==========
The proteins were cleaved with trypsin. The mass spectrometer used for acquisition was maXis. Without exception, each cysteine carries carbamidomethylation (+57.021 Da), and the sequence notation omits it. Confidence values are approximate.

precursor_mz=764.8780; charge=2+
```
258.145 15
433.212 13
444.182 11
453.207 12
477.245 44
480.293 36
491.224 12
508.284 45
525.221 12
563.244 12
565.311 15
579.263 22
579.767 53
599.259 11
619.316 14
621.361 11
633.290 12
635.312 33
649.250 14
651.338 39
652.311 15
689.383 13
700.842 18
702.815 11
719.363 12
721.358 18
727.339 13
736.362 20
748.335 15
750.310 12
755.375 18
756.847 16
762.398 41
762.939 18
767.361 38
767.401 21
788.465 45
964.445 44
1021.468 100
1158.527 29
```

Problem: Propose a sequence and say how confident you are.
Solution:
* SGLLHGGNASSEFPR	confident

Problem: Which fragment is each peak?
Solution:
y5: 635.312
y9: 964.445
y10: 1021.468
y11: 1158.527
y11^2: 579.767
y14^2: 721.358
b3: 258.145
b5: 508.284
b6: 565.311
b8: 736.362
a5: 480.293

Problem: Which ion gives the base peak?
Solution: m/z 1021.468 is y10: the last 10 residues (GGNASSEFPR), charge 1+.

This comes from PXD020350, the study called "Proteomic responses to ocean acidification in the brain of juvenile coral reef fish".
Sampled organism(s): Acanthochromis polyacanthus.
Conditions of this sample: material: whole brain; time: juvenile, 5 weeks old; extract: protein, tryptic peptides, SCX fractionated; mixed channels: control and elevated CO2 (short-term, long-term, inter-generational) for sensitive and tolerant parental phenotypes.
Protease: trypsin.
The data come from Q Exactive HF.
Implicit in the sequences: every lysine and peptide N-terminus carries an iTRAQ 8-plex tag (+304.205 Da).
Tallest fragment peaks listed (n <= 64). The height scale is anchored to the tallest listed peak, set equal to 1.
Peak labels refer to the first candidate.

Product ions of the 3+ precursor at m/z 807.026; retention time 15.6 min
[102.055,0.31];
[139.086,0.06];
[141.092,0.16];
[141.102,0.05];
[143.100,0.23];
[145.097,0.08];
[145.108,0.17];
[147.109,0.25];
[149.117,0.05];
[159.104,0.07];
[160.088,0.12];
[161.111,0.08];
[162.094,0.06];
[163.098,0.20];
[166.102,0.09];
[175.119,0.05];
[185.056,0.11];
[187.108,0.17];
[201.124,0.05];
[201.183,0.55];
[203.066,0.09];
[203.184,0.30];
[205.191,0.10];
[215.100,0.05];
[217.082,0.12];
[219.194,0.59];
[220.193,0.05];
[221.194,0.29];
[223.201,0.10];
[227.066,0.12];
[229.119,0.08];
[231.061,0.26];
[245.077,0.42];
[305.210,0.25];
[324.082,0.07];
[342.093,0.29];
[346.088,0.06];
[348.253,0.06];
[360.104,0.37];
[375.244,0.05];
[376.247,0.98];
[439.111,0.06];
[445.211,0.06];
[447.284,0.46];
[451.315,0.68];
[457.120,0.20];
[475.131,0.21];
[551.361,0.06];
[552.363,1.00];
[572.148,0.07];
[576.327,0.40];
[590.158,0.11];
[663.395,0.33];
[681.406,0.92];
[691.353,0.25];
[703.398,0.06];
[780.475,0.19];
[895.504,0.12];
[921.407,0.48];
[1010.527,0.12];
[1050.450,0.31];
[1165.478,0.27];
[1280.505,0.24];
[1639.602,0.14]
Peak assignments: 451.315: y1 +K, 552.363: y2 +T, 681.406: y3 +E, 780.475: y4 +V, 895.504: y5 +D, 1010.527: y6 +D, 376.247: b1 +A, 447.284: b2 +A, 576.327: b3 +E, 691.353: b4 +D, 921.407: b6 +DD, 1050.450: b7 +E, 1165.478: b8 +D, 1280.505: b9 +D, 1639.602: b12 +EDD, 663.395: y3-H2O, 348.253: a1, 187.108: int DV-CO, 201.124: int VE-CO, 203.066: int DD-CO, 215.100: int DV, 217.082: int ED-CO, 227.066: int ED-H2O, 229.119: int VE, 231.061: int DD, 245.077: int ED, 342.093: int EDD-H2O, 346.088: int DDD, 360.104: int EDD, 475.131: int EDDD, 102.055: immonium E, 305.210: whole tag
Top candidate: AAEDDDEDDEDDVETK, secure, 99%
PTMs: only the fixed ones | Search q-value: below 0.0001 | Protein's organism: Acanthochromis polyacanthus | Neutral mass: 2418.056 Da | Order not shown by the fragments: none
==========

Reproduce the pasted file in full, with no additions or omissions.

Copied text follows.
The proteins were cleaved with trypsin. The mass spectrometer used for acquisition was maXis. Without exception, each cysteine carries carbamidomethylation (+57.021 Da), and the sequence notation omits it. Confidence values are approximate.

precursor_mz=764.8780; charge=2+
```
258.145 15
433.212 13
444.182 11
453.207 12
477.245 44
480.293 36
491.224 12
508.284 45
525.221 12
563.244 12
565.311 15
579.263 22
579.767 53
599.259 11
619.316 14
621.361 11
633.290 12
635.312 33
649.250 14
651.338 39
652.311 15
689.383 13
700.842 18
702.815 11
719.363 12
721.358 18
727.339 13
736.362 20
748.335 15
750.310 12
755.375 18
756.847 16
762.398 41
762.939 18
767.361 38
767.401 21
788.465 45
964.445 44
1021.468 100
1158.527 29
```

Problem: Propose a sequence and say how confident you are.
Solution:
* SGLLHGGNASSEFPR	confident

Problem: Which fragment is each peak?
Solution:
y5: 635.312
y9: 964.445
y10: 1021.468
y11: 1158.527
y11^2: 579.767
y14^2: 721.358
b3: 258.145
b5: 508.284
b6: 565.311
b8: 736.362
a5: 480.293

Problem: Which ion gives the base peak?
Solution: m/z 1021.468 is y10: the last 10 residues (GGNASSEFPR), charge 1+.

This comes from PXD020350, the study called "Proteomic responses to ocean acidification in the brain of juvenile coral reef fish".
Sampled organism(s): Acanthochromis polyacanthus.
Conditions of this sample: material: whole brain; time: juvenile, 5 weeks old; extract: protein, tryptic peptides, SCX fractionated; mixed channels: control and elevated CO2 (short-term, long-term, inter-generational) for sensitive and tolerant parental phenotypes.
Protease: trypsin.
The data come from Q Exactive HF.
Implicit in the sequences: every lysine and peptide N-terminus carries an iTRAQ 8-plex tag (+304.205 Da).
Tallest fragment peaks listed (n <= 64). The height scale is anchored to the tallest listed peak, set equal to 1.
Peak labels refer to the first candidate.

Product ions of the 3+ precursor at m/z 807.026; retention time 15.6 min
[102.055,0.31];
[139.086,0.06];
[141.092,0.16];
[141.102,0.05];
[143.100,0.23];
[145.097,0.08];
[145.108,0.17];
[147.109,0.25];
[149.117,0.05];
[159.104,0.07];
[160.088,0.12];
[161.111,0.08];
[162.094,0.06];
[163.098,0.20];
[166.102,0.09];
[175.119,0.05];
[185.056,0.11];
[187.108,0.17];
[201.124,0.05];
[201.183,0.55];
[203.066,0.09];
[203.184,0.30];
[205.191,0.10];
[215.100,0.05];
[217.082,0.12];
[219.194,0.59];
[220.193,0.05];
[221.194,0.29];
[223.201,0.10];
[227.066,0.12];
[229.119,0.08];
[231.061,0.26];
[245.077,0.42];
[305.210,0.25];
[324.082,0.07];
[342.093,0.29];
[346.088,0.06];
[348.253,0.06];
[360.104,0.37];
[375.244,0.05];
[376.247,0.98];
[439.111,0.06];
[445.211,0.06];
[447.284,0.46];
[451.315,0.68];
[457.120,0.20];
[475.131,0.21];
[551.361,0.06];
[552.363,1.00];
[572.148,0.07];
[576.327,0.40];
[590.158,0.11];
[663.395,0.33];
[681.406,0.92];
[691.353,0.25];
[703.398,0.06];
[780.475,0.19];
[895.504,0.12];
[921.407,0.48];
[1010.527,0.12];
[1050.450,0.31];
[1165.478,0.27];
[1280.505,0.24];
[1639.602,0.14]
Peak assignments: 451.315: y1 +K, 552.363: y2 +T, 681.406: y3 +E, 780.475: y4 +V, 895.504: y5 +D, 1010.527: y6 +D, 376.247: b1 +A, 447.284: b2 +A, 576.327: b3 +E, 691.353: b4 +D, 921.407: b6 +DD, 1050.450: b7 +E, 1165.478: b8 +D, 1280.505: b9 +D, 1639.602: b12 +EDD, 663.395: y3-H2O, 348.253: a1, 187.108: int DV-CO, 201.124: int VE-CO, 203.066: int DD-CO, 215.100: int DV, 217.082: int ED-CO, 227.066: int ED-H2O, 229.119: int VE, 231.061: int DD, 245.077: int ED, 342.093: int EDD-H2O, 346.088: int DDD, 360.104: int EDD, 475.131: int EDDD, 102.055: immonium E, 305.210: whole tag
Top candidate: AAEDDDEDDEDDVETK, secure, 99%
PTMs: only the fixed ones | Search q-value: below 0.0001 | Protein's organism: Acanthochromis polyacanthus | Neutral mass: 2418.056 Da | Order not shown by the fragments: none